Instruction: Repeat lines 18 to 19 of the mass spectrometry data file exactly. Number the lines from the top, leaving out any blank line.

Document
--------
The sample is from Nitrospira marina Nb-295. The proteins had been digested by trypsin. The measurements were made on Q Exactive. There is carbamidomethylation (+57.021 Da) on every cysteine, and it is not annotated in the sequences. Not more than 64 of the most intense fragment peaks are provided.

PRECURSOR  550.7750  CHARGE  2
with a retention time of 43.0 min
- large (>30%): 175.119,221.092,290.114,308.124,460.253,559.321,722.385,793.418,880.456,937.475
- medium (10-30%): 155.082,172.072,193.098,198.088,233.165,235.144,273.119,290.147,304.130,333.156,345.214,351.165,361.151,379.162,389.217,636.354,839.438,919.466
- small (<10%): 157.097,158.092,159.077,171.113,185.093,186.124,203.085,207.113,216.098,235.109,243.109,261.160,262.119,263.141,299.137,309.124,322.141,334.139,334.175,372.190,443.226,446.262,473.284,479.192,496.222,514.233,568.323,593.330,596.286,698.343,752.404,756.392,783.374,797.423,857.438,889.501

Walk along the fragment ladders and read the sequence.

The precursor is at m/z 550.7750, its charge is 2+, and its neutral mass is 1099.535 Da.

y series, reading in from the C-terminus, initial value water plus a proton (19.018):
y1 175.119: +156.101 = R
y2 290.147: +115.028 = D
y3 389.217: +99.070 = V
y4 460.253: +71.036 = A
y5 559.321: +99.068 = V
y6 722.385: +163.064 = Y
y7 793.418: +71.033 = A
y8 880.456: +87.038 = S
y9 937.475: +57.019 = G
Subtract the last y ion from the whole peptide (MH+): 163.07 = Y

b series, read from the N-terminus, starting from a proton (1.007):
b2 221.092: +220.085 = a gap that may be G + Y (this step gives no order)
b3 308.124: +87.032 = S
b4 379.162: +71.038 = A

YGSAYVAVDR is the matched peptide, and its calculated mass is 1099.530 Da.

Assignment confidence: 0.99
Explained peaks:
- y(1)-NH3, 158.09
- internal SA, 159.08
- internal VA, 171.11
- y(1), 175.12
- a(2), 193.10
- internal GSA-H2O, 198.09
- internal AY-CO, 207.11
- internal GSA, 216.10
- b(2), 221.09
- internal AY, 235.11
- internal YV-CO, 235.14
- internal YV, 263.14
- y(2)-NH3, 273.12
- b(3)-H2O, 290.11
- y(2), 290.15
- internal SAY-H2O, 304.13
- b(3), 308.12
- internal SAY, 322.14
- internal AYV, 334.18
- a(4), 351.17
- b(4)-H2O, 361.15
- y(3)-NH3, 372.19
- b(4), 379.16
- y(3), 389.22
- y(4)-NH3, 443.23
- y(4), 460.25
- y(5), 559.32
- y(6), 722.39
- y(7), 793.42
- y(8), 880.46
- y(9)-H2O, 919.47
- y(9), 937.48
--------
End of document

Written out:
y9 937.475: +57.019 = G
Subtract the last y ion from the whole peptide (MH+): 163.07 = Y